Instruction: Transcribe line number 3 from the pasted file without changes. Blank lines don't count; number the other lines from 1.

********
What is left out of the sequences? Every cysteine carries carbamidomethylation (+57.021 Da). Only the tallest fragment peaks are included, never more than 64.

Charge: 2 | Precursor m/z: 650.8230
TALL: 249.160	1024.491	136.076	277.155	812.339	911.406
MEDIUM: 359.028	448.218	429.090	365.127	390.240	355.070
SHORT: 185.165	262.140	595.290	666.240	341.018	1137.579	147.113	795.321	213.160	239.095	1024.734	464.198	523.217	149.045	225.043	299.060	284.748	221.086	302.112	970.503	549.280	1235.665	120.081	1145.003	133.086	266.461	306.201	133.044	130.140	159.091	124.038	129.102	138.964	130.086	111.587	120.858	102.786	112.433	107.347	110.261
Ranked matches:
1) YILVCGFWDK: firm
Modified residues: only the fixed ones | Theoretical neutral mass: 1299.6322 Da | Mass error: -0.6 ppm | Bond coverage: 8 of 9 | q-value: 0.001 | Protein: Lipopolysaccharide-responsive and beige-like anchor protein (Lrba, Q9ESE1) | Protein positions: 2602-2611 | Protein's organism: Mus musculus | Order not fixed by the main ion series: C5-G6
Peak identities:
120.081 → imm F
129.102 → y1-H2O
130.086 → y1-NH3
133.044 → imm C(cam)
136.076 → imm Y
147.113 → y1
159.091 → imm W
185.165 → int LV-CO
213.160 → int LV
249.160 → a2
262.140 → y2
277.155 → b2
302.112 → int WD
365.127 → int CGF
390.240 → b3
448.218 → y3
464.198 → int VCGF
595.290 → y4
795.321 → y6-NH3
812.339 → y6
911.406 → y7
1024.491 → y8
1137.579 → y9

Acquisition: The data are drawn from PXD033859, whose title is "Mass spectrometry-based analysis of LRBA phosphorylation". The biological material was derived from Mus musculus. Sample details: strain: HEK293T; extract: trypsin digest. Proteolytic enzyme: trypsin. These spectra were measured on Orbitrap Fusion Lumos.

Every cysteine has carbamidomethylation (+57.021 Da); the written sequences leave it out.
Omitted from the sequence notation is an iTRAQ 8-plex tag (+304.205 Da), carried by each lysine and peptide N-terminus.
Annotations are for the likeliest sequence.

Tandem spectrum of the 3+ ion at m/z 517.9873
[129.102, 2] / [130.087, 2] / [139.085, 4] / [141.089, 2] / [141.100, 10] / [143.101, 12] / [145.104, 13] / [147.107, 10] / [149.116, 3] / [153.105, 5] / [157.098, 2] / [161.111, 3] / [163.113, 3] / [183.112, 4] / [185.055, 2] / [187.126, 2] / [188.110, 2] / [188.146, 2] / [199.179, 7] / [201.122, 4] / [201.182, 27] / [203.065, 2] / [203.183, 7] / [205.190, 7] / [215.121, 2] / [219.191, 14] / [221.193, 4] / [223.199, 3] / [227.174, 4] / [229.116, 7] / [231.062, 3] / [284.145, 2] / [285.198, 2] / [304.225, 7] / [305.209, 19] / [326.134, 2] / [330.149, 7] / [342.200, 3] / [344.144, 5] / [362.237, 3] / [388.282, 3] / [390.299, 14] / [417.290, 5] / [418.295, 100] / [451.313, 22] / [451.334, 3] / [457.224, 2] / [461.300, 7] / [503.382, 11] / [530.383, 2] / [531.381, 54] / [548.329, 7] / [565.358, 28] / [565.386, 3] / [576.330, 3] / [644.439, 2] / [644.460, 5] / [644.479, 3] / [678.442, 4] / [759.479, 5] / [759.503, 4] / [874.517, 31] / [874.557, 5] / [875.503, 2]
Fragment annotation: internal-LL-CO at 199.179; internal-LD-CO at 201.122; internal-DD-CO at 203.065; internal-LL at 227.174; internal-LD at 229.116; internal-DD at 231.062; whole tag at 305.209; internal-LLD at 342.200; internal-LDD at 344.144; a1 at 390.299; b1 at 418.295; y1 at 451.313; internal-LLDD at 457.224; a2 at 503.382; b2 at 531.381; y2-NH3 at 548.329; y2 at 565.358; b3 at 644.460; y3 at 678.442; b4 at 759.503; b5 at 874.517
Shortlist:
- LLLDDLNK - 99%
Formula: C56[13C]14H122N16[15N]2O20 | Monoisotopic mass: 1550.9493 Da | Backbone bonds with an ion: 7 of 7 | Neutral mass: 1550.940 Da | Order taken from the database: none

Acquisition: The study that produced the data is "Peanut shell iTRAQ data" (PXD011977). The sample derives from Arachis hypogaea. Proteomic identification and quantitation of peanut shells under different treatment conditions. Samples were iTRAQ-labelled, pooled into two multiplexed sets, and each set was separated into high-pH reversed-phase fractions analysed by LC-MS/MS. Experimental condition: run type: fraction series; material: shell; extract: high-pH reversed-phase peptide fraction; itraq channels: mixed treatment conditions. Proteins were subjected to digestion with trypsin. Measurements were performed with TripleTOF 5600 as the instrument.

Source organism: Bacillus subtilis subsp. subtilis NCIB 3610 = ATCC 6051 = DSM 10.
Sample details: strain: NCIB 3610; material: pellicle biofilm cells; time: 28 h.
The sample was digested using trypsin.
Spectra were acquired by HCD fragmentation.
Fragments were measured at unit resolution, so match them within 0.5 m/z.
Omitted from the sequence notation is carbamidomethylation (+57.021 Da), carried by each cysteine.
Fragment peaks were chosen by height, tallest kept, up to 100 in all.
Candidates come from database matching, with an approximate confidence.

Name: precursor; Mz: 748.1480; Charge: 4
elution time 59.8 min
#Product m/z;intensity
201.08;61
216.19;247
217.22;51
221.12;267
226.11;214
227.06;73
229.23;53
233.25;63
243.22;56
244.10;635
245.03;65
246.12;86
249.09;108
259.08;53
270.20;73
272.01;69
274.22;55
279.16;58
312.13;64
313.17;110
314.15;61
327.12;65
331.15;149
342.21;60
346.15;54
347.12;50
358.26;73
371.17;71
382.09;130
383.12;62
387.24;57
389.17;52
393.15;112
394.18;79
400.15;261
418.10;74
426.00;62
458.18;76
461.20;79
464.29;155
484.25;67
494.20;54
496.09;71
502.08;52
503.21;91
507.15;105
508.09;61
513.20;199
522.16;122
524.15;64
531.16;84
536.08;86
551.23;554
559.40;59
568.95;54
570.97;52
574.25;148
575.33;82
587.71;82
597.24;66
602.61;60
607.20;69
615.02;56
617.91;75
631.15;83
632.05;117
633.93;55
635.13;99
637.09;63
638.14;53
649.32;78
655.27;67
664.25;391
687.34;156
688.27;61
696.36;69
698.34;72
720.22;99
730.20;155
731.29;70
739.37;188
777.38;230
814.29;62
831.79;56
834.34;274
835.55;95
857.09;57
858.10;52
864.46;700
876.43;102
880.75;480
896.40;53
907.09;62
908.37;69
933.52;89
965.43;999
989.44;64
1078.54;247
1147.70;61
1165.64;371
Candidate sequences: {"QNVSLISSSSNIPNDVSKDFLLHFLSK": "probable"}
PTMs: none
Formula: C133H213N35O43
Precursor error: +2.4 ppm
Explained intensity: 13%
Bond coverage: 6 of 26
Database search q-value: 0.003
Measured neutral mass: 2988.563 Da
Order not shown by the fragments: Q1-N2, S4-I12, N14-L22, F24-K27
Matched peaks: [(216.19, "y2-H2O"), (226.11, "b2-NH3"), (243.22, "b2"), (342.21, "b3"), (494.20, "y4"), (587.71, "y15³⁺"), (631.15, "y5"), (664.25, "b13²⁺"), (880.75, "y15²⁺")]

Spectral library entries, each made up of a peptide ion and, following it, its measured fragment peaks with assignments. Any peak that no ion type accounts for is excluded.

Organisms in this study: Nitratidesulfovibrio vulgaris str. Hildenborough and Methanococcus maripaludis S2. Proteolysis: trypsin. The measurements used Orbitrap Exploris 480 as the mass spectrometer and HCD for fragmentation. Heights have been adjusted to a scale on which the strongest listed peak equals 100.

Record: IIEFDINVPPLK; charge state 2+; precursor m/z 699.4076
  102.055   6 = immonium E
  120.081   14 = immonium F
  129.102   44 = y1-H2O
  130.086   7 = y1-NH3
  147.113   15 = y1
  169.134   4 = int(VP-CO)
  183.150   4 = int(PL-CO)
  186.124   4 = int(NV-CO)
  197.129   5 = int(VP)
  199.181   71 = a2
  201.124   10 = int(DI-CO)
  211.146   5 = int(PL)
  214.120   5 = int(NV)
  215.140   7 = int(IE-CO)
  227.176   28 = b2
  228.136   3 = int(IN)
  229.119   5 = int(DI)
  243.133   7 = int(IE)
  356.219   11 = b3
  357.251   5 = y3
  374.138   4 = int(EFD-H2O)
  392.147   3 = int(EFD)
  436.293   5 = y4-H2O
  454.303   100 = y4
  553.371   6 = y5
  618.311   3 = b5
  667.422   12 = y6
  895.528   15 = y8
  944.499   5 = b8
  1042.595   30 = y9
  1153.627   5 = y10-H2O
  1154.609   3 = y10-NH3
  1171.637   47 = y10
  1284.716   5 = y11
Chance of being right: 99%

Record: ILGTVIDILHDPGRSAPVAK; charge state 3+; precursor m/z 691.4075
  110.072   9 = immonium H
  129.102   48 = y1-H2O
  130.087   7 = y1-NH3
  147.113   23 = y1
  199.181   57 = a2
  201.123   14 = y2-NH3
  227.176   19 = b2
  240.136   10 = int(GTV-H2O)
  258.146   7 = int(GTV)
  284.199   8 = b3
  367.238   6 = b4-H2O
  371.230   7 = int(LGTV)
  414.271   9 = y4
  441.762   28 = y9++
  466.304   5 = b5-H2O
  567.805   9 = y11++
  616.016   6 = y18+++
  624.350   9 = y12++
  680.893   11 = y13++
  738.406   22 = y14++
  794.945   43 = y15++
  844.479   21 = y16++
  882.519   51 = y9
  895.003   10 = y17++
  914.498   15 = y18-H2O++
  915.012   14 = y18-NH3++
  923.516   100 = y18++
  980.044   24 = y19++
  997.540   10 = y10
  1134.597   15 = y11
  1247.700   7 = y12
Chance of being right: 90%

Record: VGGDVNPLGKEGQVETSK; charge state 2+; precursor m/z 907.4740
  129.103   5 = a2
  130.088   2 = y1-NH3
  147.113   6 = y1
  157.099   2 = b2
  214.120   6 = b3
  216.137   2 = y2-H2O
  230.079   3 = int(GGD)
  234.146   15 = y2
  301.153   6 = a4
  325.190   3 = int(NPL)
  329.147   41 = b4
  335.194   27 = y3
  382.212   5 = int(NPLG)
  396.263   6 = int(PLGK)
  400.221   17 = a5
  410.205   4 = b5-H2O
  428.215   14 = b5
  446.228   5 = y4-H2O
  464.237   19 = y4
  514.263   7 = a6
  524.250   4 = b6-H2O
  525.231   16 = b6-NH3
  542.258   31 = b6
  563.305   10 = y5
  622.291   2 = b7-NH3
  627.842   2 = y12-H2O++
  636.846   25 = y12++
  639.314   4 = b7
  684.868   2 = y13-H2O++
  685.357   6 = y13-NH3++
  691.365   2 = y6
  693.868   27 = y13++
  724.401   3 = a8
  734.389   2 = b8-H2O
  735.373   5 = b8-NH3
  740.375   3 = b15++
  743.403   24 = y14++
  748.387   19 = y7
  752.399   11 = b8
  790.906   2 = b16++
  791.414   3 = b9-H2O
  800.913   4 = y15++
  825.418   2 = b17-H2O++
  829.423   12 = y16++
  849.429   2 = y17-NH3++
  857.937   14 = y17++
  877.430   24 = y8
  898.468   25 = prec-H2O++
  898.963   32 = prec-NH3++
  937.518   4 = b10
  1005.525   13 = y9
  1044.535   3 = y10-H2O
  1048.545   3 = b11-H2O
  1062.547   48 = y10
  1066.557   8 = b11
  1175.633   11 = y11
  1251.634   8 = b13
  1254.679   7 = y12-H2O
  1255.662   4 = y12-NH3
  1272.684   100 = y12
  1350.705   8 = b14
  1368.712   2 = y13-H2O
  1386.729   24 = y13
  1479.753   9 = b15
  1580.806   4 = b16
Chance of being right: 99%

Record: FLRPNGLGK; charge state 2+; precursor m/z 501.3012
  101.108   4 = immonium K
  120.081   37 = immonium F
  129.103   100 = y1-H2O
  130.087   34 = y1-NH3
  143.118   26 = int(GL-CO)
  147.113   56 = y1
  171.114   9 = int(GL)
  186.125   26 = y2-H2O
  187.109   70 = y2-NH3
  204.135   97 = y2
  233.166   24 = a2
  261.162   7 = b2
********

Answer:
TALL: 249.160	1024.491	136.076	277.155	812.339	911.406